I do not wish to increase the chances of infecting someone and potentially causing their death, or that of a family member. I continue to adapt my class on an almost daily basis. I have chosen to teach choir outside while wearing a mask and following social distancing guidelines. Studies show that outside activities are far safer since the wind dilutes the number of aerosols significantly. Even if an infection occurred, the number of infected cells is miniscule; the person can combat the infection before they test positive for the disease. To facilitate outside rehearsals, I utilized a cart and added an amp, a keyboard, two computers, a microphone, a mic stand, and a music stand with music. I acquired two Wi-Fi hotspots for us to be able to access the network. Students can use digital sheet music that will not blow away. I bought a melodica, which is like a tiny piano that you blow into to play. When I need to accompany students, the air pipe goes under my mask. Thankfully, I teach songwriting and piano class inside.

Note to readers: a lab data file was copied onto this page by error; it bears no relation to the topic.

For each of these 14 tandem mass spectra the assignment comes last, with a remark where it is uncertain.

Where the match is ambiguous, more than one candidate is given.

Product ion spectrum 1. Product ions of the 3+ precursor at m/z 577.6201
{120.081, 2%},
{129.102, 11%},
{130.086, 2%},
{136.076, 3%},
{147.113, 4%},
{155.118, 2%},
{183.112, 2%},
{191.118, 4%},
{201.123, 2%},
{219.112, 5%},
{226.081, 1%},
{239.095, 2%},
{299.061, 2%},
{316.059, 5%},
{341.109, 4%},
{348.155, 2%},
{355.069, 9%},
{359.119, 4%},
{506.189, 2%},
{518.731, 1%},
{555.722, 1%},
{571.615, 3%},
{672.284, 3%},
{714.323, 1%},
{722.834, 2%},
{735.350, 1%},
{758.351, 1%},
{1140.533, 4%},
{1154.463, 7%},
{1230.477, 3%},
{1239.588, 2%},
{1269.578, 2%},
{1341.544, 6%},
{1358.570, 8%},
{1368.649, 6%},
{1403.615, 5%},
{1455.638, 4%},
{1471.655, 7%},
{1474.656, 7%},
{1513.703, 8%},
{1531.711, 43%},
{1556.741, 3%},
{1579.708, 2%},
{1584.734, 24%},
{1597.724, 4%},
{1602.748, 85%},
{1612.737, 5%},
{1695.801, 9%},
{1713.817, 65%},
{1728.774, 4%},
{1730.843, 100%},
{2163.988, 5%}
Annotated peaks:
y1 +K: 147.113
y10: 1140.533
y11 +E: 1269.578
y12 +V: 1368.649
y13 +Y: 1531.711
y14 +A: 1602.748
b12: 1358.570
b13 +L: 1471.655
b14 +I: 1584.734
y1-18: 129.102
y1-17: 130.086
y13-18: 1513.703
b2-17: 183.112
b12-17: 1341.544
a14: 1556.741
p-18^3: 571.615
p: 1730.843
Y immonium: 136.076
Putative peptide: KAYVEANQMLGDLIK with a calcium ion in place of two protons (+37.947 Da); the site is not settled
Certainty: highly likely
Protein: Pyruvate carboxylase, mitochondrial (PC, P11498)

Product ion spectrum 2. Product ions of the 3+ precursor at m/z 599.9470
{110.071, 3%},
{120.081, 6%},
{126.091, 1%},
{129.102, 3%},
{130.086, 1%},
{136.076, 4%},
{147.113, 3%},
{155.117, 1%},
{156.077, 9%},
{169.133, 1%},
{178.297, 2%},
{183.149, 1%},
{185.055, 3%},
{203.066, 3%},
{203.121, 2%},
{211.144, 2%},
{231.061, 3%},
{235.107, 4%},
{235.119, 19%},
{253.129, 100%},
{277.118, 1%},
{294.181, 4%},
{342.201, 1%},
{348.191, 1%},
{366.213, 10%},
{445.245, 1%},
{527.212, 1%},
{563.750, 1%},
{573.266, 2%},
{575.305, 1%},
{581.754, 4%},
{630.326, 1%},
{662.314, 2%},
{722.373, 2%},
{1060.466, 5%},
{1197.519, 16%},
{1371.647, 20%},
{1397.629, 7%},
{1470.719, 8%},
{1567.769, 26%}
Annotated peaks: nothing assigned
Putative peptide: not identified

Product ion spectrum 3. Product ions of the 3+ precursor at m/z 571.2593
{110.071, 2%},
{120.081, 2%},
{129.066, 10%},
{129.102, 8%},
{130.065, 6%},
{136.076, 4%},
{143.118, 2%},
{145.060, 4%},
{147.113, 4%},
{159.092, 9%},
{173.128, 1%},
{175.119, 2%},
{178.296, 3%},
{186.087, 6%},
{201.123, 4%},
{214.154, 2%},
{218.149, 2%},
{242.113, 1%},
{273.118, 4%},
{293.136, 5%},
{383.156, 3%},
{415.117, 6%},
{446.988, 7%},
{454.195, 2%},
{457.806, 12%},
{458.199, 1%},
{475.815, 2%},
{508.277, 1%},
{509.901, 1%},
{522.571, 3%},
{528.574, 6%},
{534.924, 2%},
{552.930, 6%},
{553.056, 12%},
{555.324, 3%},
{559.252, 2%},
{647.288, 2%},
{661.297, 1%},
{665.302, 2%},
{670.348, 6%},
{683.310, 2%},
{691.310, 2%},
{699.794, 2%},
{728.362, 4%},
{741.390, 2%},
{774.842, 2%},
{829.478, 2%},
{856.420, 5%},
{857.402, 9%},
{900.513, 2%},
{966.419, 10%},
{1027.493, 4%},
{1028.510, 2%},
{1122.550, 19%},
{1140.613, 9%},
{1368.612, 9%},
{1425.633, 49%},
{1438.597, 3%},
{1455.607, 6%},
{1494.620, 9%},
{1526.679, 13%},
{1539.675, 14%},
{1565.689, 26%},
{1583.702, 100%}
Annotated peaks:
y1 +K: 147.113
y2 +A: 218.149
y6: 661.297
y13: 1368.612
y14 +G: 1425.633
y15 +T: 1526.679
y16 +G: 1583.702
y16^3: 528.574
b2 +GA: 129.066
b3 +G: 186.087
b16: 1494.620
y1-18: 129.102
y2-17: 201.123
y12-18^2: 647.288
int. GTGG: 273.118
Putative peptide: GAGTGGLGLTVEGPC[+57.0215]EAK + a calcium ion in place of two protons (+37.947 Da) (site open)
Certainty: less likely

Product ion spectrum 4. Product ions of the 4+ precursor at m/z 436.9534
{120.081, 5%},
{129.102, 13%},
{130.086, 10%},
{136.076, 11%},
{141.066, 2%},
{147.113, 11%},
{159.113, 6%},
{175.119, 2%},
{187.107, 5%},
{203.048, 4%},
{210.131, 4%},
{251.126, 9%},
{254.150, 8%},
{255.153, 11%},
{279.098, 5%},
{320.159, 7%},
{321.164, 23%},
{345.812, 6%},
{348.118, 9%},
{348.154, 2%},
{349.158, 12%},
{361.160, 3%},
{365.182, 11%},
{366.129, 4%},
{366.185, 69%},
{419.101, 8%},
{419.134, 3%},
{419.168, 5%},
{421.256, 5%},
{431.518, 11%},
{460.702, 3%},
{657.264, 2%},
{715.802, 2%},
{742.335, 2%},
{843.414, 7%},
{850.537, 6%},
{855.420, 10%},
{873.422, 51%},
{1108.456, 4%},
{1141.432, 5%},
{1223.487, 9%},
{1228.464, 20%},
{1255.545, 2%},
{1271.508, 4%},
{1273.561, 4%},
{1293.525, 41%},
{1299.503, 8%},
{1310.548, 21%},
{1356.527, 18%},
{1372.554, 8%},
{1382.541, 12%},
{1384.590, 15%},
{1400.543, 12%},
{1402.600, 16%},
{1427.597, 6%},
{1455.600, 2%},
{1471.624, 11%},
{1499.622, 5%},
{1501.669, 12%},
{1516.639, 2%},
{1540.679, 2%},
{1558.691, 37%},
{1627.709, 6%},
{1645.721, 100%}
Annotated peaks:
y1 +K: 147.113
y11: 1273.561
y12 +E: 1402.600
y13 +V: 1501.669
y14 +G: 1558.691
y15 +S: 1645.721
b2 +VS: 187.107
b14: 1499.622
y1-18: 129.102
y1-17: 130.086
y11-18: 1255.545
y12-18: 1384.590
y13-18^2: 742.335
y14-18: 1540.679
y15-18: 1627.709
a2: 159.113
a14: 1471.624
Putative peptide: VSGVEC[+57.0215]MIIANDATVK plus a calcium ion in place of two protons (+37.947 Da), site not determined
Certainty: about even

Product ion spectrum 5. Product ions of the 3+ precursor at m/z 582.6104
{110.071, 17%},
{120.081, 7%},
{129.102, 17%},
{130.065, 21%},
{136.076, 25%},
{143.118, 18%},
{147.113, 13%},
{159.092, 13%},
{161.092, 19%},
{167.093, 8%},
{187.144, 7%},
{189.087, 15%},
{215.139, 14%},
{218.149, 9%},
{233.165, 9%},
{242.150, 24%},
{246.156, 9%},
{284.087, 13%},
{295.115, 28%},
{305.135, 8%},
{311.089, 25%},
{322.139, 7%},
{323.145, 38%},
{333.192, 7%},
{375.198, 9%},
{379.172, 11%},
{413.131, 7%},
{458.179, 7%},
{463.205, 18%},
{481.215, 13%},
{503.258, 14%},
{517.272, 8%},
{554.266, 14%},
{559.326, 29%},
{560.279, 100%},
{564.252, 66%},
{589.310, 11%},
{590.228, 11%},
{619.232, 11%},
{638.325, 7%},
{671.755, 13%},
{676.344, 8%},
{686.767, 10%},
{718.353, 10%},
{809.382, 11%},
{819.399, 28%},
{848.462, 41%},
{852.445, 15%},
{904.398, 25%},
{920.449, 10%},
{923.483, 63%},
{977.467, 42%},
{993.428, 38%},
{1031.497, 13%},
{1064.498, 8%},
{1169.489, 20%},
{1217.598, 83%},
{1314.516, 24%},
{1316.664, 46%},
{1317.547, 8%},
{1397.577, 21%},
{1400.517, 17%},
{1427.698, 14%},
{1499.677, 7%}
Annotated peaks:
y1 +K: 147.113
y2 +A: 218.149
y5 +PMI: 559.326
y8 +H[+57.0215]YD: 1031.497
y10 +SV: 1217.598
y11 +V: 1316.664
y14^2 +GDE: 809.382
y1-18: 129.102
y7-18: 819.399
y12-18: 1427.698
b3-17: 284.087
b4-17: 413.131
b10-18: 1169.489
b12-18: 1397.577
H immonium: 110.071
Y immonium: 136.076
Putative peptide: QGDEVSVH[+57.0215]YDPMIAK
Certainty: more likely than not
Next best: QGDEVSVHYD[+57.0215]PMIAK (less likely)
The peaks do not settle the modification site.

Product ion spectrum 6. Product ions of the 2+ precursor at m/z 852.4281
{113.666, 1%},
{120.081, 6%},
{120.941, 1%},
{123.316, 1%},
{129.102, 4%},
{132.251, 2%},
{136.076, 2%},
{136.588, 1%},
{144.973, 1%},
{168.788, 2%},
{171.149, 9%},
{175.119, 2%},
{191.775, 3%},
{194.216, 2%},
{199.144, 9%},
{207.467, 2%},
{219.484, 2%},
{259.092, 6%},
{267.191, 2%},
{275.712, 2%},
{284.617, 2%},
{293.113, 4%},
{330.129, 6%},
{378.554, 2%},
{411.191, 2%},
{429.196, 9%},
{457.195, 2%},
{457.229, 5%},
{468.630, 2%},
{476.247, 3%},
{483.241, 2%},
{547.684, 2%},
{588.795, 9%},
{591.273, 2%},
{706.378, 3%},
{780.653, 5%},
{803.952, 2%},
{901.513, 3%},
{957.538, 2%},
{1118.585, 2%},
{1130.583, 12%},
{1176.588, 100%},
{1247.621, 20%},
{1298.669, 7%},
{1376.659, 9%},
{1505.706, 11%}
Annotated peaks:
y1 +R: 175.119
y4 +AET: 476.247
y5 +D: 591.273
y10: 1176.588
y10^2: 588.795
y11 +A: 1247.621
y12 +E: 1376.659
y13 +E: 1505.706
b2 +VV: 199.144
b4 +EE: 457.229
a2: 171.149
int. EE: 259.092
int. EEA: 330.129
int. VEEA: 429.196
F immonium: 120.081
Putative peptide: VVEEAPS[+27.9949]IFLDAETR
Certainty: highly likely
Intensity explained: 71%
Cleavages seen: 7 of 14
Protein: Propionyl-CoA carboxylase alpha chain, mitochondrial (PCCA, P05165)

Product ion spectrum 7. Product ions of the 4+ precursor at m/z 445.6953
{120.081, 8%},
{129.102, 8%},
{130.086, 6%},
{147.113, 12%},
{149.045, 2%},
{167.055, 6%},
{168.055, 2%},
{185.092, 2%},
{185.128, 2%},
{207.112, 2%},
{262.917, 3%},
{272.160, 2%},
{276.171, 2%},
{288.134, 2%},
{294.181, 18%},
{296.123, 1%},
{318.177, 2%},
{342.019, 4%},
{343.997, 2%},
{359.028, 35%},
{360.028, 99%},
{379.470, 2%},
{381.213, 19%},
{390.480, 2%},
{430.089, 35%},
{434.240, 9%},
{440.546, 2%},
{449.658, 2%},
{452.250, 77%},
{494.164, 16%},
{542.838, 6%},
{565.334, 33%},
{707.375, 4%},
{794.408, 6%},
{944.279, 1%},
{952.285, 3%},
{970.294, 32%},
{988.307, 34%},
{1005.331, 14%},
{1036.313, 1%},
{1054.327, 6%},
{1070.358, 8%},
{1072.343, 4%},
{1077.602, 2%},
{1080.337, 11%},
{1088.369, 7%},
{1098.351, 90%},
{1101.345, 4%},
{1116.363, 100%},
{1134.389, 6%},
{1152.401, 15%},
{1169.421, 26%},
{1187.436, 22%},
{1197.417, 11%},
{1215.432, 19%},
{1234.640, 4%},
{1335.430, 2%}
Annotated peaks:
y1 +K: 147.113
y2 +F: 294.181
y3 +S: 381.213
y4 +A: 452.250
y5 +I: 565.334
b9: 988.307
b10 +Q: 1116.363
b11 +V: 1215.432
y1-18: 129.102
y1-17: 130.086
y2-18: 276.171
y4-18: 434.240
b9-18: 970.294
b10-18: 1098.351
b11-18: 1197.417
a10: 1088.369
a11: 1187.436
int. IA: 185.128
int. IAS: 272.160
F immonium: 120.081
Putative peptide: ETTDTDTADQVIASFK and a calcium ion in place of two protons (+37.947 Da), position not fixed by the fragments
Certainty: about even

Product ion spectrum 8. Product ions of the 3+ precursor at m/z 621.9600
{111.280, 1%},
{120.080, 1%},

While that solves some problems with rehearsing, the days of outdoor rehearsals are numbered.  We are working on building virtual choirs to present our performances to an audience. I have created guiding tracks for every voice part in each song. Students at home can sing along to those guiding tracks while recording their audio and video.  They submit their recording, and then it takes about 100 hours of extra work to get everything synchronized with the track, mixed and sounding professional. Then, I must sync the videos to complete the video production. Students composed the graduation song, and learned it remotely, and then performed as a virtual choir. They both turned out well, but we will be creating more traditional videos this year; however, the students will appear in small boxes on the screen. Whenever we have rain or it is too cold to rehearse outside, we will stay inside having non-singing classes where we focus on musical concepts and try to engage with the music.


What music software do you recommend for those who want to rehearse from home or record for a virtual choir?